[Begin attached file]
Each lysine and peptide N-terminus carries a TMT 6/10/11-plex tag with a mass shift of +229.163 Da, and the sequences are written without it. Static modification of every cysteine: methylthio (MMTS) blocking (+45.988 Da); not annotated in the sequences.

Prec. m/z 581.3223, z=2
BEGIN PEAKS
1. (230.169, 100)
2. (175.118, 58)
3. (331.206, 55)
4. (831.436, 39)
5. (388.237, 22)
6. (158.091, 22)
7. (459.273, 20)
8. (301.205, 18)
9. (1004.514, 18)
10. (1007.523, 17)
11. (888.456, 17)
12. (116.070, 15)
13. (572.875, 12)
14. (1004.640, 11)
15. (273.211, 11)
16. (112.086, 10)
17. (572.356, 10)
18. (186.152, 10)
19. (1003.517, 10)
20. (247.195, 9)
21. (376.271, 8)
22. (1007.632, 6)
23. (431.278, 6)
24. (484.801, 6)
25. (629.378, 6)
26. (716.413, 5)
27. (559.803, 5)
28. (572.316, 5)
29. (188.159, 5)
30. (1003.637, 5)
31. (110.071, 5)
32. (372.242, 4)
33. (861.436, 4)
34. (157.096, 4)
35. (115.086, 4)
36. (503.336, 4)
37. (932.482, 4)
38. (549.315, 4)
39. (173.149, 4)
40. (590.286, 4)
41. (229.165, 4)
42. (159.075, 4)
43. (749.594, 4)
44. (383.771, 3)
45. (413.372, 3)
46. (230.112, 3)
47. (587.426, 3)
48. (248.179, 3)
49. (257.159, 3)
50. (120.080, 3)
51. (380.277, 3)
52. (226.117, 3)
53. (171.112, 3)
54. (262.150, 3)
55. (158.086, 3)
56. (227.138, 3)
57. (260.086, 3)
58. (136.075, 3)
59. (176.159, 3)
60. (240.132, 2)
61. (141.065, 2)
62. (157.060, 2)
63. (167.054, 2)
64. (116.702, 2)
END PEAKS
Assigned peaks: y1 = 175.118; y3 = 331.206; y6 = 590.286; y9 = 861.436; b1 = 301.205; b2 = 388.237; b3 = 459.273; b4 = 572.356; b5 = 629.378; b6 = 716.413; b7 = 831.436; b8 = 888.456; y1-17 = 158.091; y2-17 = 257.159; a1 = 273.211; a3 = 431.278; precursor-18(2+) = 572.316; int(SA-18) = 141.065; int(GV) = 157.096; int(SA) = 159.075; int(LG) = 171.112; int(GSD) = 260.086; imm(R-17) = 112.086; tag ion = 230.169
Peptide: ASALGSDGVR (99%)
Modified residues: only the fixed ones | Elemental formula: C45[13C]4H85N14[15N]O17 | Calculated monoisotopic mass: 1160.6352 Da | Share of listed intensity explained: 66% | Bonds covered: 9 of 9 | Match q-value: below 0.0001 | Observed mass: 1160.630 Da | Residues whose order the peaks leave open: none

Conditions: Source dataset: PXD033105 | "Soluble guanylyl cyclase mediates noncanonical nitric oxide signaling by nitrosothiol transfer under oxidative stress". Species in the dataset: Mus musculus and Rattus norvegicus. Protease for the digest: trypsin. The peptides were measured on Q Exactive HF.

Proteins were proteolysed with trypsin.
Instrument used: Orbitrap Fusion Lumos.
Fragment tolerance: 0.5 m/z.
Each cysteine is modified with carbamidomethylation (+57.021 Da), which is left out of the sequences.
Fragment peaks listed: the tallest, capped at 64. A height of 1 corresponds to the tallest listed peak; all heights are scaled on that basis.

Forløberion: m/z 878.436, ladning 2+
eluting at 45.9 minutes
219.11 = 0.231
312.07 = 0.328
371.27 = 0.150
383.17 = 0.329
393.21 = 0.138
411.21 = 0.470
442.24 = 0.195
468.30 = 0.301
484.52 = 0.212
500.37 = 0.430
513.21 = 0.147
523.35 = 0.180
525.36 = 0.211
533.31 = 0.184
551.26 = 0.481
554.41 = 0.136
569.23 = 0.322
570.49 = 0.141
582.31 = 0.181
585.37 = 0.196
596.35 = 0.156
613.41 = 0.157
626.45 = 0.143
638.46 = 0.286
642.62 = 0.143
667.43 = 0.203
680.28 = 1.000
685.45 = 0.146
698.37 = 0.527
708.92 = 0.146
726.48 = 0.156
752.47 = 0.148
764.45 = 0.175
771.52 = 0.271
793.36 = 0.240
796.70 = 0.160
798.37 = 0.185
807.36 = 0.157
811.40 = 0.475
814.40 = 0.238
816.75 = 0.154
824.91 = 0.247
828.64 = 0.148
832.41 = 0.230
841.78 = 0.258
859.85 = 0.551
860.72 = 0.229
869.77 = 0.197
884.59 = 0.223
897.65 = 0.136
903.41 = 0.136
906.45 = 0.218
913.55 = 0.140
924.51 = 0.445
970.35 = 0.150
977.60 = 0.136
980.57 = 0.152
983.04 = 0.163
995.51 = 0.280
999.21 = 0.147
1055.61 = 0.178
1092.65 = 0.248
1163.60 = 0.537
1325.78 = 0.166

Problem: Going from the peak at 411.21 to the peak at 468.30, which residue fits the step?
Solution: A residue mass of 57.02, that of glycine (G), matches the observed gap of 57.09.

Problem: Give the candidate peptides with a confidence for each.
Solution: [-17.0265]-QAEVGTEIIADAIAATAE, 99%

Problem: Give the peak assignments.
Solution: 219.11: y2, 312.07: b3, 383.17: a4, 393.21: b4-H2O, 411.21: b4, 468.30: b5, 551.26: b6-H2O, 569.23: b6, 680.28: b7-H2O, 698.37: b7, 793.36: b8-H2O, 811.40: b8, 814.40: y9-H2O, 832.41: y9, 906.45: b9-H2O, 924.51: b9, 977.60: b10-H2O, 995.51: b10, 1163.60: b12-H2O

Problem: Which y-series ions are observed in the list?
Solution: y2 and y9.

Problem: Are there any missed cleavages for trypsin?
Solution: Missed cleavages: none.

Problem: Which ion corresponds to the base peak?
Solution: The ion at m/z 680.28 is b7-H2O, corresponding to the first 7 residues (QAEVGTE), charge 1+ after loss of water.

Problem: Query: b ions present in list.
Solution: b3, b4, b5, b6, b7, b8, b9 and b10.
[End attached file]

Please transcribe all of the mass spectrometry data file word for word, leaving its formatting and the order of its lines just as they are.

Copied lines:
Each lysine and peptide N-terminus carries a TMT 6/10/11-plex tag with a mass shift of +229.163 Da, and the sequences are written without it. Static modification of every cysteine: methylthio (MMTS) blocking (+45.988 Da); not annotated in the sequences.

Prec. m/z 581.3223, z=2
BEGIN PEAKS
1. (230.169, 100)
2. (175.118, 58)
3. (331.206, 55)
4. (831.436, 39)
5. (388.237, 22)
6. (158.091, 22)
7. (459.273, 20)
8. (301.205, 18)
9. (1004.514, 18)
10. (1007.523, 17)
11. (888.456, 17)
12. (116.070, 15)
13. (572.875, 12)
14. (1004.640, 11)
15. (273.211, 11)
16. (112.086, 10)
17. (572.356, 10)
18. (186.152, 10)
19. (1003.517, 10)
20. (247.195, 9)
21. (376.271, 8)
22. (1007.632, 6)
23. (431.278, 6)
24. (484.801, 6)
25. (629.378, 6)
26. (716.413, 5)
27. (559.803, 5)
28. (572.316, 5)
29. (188.159, 5)
30. (1003.637, 5)
31. (110.071, 5)
32. (372.242, 4)
33. (861.436, 4)
34. (157.096, 4)
35. (115.086, 4)
36. (503.336, 4)
37. (932.482, 4)
38. (549.315, 4)
39. (173.149, 4)
40. (590.286, 4)
41. (229.165, 4)
42. (159.075, 4)
43. (749.594, 4)
44. (383.771, 3)
45. (413.372, 3)
46. (230.112, 3)
47. (587.426, 3)
48. (248.179, 3)
49. (257.159, 3)
50. (120.080, 3)
51. (380.277, 3)
52. (226.117, 3)
53. (171.112, 3)
54. (262.150, 3)
55. (158.086, 3)
56. (227.138, 3)
57. (260.086, 3)
58. (136.075, 3)
59. (176.159, 3)
60. (240.132, 2)
61. (141.065, 2)
62. (157.060, 2)
63. (167.054, 2)
64. (116.702, 2)
END PEAKS
Assigned peaks: y1 = 175.118; y3 = 331.206; y6 = 590.286; y9 = 861.436; b1 = 301.205; b2 = 388.237; b3 = 459.273; b4 = 572.356; b5 = 629.378; b6 = 716.413; b7 = 831.436; b8 = 888.456; y1-17 = 158.091; y2-17 = 257.159; a1 = 273.211; a3 = 431.278; precursor-18(2+) = 572.316; int(SA-18) = 141.065; int(GV) = 157.096; int(SA) = 159.075; int(LG) = 171.112; int(GSD) = 260.086; imm(R-17) = 112.086; tag ion = 230.169
Peptide: ASALGSDGVR (99%)
Modified residues: only the fixed ones | Elemental formula: C45[13C]4H85N14[15N]O17 | Calculated monoisotopic mass: 1160.6352 Da | Share of listed intensity explained: 66% | Bonds covered: 9 of 9 | Match q-value: below 0.0001 | Observed mass: 1160.630 Da | Residues whose order the peaks leave open: none

Conditions: Source dataset: PXD033105 | "Soluble guanylyl cyclase mediates noncanonical nitric oxide signaling by nitrosothiol transfer under oxidative stress". Species in the dataset: Mus musculus and Rattus norvegicus. Protease for the digest: trypsin. The peptides were measured on Q Exactive HF.

Proteins were proteolysed with trypsin.
Instrument used: Orbitrap Fusion Lumos.
Fragment tolerance: 0.5 m/z.
Each cysteine is modified with carbamidomethylation (+57.021 Da), which is left out of the sequences.
Fragment peaks listed: the tallest, capped at 64. A height of 1 corresponds to the tallest listed peak; all heights are scaled on that basis.

Forløberion: m/z 878.436, ladning 2+
eluting at 45.9 minutes
219.11 = 0.231
312.07 = 0.328
371.27 = 0.150
383.17 = 0.329
393.21 = 0.138
411.21 = 0.470
442.24 = 0.195
468.30 = 0.301
484.52 = 0.212
500.37 = 0.430
513.21 = 0.147
523.35 = 0.180
525.36 = 0.211
533.31 = 0.184
551.26 = 0.481
554.41 = 0.136
569.23 = 0.322
570.49 = 0.141
582.31 = 0.181
585.37 = 0.196
596.35 = 0.156
613.41 = 0.157
626.45 = 0.143
638.46 = 0.286
642.62 = 0.143
667.43 = 0.203
680.28 = 1.000
685.45 = 0.146
698.37 = 0.527
708.92 = 0.146
726.48 = 0.156
752.47 = 0.148
764.45 = 0.175
771.52 = 0.271
793.36 = 0.240
796.70 = 0.160
798.37 = 0.185
807.36 = 0.157
811.40 = 0.475
814.40 = 0.238
816.75 = 0.154
824.91 = 0.247
828.64 = 0.148
832.41 = 0.230
841.78 = 0.258
859.85 = 0.551
860.72 = 0.229
869.77 = 0.197
884.59 = 0.223
897.65 = 0.136
903.41 = 0.136
906.45 = 0.218
913.55 = 0.140
924.51 = 0.445
970.35 = 0.150
977.60 = 0.136
980.57 = 0.152
983.04 = 0.163
995.51 = 0.280
999.21 = 0.147
1055.61 = 0.178
1092.65 = 0.248
1163.60 = 0.537
1325.78 = 0.166

Problem: Going from the peak at 411.21 to the peak at 468.30, which residue fits the step?
Solution: A residue mass of 57.02, that of glycine (G), matches the observed gap of 57.09.

Problem: Give the candidate peptides with a confidence for each.
Solution: [-17.0265]-QAEVGTEIIADAIAATAE, 99%

Problem: Give the peak assignments.
Solution: 219.11: y2, 312.07: b3, 383.17: a4, 393.21: b4-H2O, 411.21: b4, 468.30: b5, 551.26: b6-H2O, 569.23: b6, 680.28: b7-H2O, 698.37: b7, 793.36: b8-H2O, 811.40: b8, 814.40: y9-H2O, 832.41: y9, 906.45: b9-H2O, 924.51: b9, 977.60: b10-H2O, 995.51: b10, 1163.60: b12-H2O

Problem: Which y-series ions are observed in the list?
Solution: y2 and y9.

Problem: Are there any missed cleavages for trypsin?
Solution: Missed cleavages: none.

Problem: Which ion corresponds to the base peak?
Solution: The ion at m/z 680.28 is b7-H2O, corresponding to the first 7 residues (QAEVGTE), charge 1+ after loss of water.

Problem: Query: b ions present in list.
Solution: b3, b4, b5, b6, b7, b8, b9 and b10.